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Review: 'Never Stand Still' has the right moves

The documentary is an entertaining look at a dance institution.

July 05, 2012|By Gary Goldstein
  • A scene in "Never Stand Still: Dancing at Jacob's Pillow."
A scene in "Never Stand Still: Dancing at Jacob's Pillow." (First Run Features )

Nestled away in Western Massachusetts' bucolic Berkshire Mountains sits Jacob's Pillow, founded in the 1930s by visionary dance pioneer Ted Shawn and now home to the U.S.'s premiere dance festival and teaching center. The Pillow's unique history and striking performance credentials receive a warmly reverent close-up in Ron Honsa's documentary "Never Stand Still."

A virtual Who's Who of modern and classical dance masters have taught, choreographed or performed at the Pillow, known the world over for its annual summer celebration of the art form. Such icons as Paul Taylor, Suzanne Farrell, Judith Jamison, Bill Irwin, Marge Champion and the late Merce Cunningham offer valuable perspective here about both the culture of dance and the vitality of Jacob's Pillow.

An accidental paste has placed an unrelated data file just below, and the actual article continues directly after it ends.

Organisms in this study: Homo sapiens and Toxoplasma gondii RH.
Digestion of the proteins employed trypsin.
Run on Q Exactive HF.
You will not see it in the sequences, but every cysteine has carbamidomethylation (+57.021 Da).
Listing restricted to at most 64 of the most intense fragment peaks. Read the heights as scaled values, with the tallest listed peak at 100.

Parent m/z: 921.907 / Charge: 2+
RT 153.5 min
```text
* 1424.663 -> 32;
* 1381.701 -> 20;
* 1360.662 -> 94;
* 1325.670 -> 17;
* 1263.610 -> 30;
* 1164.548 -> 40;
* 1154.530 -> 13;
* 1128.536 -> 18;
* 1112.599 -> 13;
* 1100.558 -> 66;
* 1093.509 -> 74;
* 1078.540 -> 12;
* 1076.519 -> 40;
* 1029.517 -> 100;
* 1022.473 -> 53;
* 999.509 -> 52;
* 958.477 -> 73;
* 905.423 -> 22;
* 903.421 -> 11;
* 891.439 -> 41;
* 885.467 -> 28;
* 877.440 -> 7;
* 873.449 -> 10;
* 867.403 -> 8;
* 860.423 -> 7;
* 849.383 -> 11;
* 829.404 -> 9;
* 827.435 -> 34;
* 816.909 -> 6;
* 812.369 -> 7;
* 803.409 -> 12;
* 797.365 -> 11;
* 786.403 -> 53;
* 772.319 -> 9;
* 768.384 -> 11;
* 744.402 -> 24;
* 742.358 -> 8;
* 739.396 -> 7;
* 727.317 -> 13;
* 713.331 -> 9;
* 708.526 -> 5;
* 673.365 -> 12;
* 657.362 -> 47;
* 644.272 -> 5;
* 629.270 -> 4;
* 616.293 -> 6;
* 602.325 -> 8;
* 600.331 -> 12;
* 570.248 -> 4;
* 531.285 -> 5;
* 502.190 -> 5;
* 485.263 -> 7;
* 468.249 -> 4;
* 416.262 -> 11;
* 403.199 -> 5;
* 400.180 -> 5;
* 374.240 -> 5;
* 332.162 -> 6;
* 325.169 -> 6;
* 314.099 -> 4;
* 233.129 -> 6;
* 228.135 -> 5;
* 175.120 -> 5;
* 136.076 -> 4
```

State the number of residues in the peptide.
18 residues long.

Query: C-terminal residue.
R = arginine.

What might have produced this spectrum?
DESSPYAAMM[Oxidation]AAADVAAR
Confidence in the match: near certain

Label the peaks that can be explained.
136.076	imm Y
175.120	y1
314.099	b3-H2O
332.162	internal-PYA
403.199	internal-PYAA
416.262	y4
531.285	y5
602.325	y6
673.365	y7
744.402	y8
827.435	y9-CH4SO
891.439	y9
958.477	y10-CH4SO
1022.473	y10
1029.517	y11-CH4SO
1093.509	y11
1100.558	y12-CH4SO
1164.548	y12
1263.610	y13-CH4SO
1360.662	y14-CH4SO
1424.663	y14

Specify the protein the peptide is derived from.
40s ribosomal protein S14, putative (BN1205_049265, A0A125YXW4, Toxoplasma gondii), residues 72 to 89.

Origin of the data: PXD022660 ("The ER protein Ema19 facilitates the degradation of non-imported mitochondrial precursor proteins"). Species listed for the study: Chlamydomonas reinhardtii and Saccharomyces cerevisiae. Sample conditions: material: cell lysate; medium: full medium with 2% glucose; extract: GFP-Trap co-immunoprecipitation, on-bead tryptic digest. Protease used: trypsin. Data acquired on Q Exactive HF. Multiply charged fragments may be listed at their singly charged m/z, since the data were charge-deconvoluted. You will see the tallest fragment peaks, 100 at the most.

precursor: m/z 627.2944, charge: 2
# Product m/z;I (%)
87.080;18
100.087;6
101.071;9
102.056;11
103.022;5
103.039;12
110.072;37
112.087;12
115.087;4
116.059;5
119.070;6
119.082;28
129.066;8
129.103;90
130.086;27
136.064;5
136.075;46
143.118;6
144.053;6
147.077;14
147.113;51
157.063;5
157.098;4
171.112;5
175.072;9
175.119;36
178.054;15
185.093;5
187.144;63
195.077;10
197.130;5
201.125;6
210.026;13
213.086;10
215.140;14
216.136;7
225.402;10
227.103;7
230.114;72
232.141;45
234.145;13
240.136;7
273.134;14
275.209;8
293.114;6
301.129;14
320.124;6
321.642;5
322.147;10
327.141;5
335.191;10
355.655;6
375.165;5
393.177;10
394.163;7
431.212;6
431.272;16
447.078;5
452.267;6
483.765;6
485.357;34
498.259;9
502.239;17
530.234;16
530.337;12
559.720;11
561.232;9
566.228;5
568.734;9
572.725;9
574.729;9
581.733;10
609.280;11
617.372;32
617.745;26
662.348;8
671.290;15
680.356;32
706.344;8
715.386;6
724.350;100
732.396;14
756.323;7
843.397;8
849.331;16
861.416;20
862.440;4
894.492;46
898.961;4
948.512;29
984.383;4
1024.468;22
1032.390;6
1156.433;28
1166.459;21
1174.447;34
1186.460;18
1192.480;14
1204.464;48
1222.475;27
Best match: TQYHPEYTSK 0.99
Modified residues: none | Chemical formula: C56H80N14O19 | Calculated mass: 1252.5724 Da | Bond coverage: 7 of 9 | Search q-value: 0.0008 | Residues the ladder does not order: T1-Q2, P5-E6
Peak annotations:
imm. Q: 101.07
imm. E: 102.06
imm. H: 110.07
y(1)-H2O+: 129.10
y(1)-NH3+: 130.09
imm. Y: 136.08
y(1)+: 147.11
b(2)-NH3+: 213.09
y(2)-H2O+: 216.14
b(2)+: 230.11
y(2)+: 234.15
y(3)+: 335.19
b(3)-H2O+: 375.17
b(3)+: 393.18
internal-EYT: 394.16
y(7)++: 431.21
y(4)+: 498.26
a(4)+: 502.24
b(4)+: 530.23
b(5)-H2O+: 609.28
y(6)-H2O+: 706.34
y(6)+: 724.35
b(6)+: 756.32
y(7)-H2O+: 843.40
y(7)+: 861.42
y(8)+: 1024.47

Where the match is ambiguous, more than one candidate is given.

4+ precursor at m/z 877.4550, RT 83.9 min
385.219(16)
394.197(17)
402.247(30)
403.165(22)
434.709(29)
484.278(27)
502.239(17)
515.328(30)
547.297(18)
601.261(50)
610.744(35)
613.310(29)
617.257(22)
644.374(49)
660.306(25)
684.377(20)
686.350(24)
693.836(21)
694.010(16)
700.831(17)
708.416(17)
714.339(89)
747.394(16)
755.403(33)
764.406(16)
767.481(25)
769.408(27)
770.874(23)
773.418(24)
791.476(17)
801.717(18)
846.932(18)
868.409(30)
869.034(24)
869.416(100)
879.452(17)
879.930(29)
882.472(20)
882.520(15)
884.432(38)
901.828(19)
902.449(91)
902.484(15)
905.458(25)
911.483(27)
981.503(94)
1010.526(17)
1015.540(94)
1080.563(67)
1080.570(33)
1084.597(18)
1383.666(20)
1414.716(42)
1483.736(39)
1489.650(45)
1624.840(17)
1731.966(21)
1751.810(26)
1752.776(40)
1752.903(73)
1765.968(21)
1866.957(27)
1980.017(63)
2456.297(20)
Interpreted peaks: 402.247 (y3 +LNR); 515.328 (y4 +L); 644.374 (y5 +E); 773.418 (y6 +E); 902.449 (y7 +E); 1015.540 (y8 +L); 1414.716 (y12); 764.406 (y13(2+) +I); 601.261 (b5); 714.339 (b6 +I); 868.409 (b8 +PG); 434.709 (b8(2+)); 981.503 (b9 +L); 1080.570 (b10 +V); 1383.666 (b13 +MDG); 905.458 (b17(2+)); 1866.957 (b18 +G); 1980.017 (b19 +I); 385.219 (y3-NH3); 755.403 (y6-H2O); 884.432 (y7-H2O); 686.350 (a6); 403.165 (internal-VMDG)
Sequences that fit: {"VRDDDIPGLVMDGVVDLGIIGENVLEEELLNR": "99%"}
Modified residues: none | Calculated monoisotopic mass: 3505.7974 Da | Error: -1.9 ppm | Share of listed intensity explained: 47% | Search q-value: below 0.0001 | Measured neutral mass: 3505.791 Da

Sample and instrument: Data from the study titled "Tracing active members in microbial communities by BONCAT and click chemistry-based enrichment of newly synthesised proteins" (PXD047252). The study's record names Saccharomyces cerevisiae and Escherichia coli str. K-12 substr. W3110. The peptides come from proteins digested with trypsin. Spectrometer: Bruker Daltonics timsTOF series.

Younger dancers including Rasta Thomas ("Bad Boys of Dance") and Shantala Shivalingappa are seen and heard to stirring effect as well.

Honsa also weaves in archival clips and back story about the Pillow (famed dancer-choreographer Bill T. Jones narrates) along with a vibrant and eclectic blend of recent rehearsal and performance footage. What's missing, however, is a sense of how the Pillow's beloved festival is actually programmed, its various technical and financial issues and the mecca's specific impact on the surrounding communities.

Still, for lovers of dance, "Never Stand Still" should prove a fleet, enjoyable excursion.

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"Never Stand Still" No MPAA rating. Running time: 1 hour, 13 minutes. At Laemmle's Music Hall 3, Beverly Hills.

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